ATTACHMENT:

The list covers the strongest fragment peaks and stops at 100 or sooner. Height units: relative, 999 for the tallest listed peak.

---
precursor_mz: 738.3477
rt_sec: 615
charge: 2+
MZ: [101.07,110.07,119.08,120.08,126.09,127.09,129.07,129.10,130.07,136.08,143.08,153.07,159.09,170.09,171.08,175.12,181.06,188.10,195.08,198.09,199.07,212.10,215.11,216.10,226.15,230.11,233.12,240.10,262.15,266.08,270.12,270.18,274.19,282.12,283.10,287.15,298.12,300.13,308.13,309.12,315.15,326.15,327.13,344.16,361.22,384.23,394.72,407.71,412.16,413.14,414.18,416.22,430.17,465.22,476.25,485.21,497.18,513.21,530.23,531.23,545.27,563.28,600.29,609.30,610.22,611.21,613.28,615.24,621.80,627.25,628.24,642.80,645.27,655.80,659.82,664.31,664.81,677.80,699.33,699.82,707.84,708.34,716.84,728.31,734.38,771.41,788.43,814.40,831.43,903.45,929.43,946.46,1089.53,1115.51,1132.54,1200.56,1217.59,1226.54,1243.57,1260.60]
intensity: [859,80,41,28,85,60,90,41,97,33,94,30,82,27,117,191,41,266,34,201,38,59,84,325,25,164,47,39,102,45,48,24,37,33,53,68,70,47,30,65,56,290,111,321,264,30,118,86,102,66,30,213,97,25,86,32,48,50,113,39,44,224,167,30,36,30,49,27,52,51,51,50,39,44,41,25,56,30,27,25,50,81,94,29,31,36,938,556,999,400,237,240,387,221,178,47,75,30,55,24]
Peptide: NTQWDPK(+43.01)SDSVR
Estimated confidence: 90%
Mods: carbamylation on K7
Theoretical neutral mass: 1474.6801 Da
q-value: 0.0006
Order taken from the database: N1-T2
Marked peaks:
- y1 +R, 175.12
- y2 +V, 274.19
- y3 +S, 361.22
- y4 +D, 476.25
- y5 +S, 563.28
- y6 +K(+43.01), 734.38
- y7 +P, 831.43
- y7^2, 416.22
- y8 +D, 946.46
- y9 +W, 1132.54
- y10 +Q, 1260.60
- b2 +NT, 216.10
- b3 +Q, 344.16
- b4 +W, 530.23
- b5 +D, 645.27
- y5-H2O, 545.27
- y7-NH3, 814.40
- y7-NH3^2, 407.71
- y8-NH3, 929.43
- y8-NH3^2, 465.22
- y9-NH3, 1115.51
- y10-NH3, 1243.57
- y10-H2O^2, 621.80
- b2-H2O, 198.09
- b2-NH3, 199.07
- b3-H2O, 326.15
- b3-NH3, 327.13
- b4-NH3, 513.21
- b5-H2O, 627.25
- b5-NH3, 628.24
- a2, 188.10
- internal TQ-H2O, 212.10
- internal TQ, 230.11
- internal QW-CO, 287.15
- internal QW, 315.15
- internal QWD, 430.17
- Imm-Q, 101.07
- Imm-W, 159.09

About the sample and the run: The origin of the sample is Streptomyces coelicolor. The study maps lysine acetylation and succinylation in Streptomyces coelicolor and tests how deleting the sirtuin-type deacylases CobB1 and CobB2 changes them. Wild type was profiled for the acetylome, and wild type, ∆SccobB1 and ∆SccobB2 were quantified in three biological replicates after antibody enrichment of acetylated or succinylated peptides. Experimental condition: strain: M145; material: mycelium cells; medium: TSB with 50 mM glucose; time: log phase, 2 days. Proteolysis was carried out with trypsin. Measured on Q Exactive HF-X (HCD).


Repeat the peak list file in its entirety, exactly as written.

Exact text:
The list covers the strongest fragment peaks and stops at 100 or sooner. Height units: relative, 999 for the tallest listed peak.

---
precursor_mz: 738.3477
rt_sec: 615
charge: 2+
MZ: [101.07,110.07,119.08,120.08,126.09,127.09,129.07,129.10,130.07,136.08,143.08,153.07,159.09,170.09,171.08,175.12,181.06,188.10,195.08,198.09,199.07,212.10,215.11,216.10,226.15,230.11,233.12,240.10,262.15,266.08,270.12,270.18,274.19,282.12,283.10,287.15,298.12,300.13,308.13,309.12,315.15,326.15,327.13,344.16,361.22,384.23,394.72,407.71,412.16,413.14,414.18,416.22,430.17,465.22,476.25,485.21,497.18,513.21,530.23,531.23,545.27,563.28,600.29,609.30,610.22,611.21,613.28,615.24,621.80,627.25,628.24,642.80,645.27,655.80,659.82,664.31,664.81,677.80,699.33,699.82,707.84,708.34,716.84,728.31,734.38,771.41,788.43,814.40,831.43,903.45,929.43,946.46,1089.53,1115.51,1132.54,1200.56,1217.59,1226.54,1243.57,1260.60]
intensity: [859,80,41,28,85,60,90,41,97,33,94,30,82,27,117,191,41,266,34,201,38,59,84,325,25,164,47,39,102,45,48,24,37,33,53,68,70,47,30,65,56,290,111,321,264,30,118,86,102,66,30,213,97,25,86,32,48,50,113,39,44,224,167,30,36,30,49,27,52,51,51,50,39,44,41,25,56,30,27,25,50,81,94,29,31,36,938,556,999,400,237,240,387,221,178,47,75,30,55,24]
Peptide: NTQWDPK(+43.01)SDSVR
Estimated confidence: 90%
Mods: carbamylation on K7
Theoretical neutral mass: 1474.6801 Da
q-value: 0.0006
Order taken from the database: N1-T2
Marked peaks:
- y1 +R, 175.12
- y2 +V, 274.19
- y3 +S, 361.22
- y4 +D, 476.25
- y5 +S, 563.28
- y6 +K(+43.01), 734.38
- y7 +P, 831.43
- y7^2, 416.22
- y8 +D, 946.46
- y9 +W, 1132.54
- y10 +Q, 1260.60
- b2 +NT, 216.10
- b3 +Q, 344.16
- b4 +W, 530.23
- b5 +D, 645.27
- y5-H2O, 545.27
- y7-NH3, 814.40
- y7-NH3^2, 407.71
- y8-NH3, 929.43
- y8-NH3^2, 465.22
- y9-NH3, 1115.51
- y10-NH3, 1243.57
- y10-H2O^2, 621.80
- b2-H2O, 198.09
- b2-NH3, 199.07
- b3-H2O, 326.15
- b3-NH3, 327.13
- b4-NH3, 513.21
- b5-H2O, 627.25
- b5-NH3, 628.24
- a2, 188.10
- internal TQ-H2O, 212.10
- internal TQ, 230.11
- internal QW-CO, 287.15
- internal QW, 315.15
- internal QWD, 430.17
- Imm-Q, 101.07
- Imm-W, 159.09

About the sample and the run: The origin of the sample is Streptomyces coelicolor. The study maps lysine acetylation and succinylation in Streptomyces coelicolor and tests how deleting the sirtuin-type deacylases CobB1 and CobB2 changes them. Wild type was profiled for the acetylome, and wild type, ∆SccobB1 and ∆SccobB2 were quantified in three biological replicates after antibody enrichment of acetylated or succinylated peptides. Experimental condition: strain: M145; material: mycelium cells; medium: TSB with 50 mM glucose; time: log phase, 2 days. Proteolysis was carried out with trypsin. Measured on Q Exactive HF-X (HCD).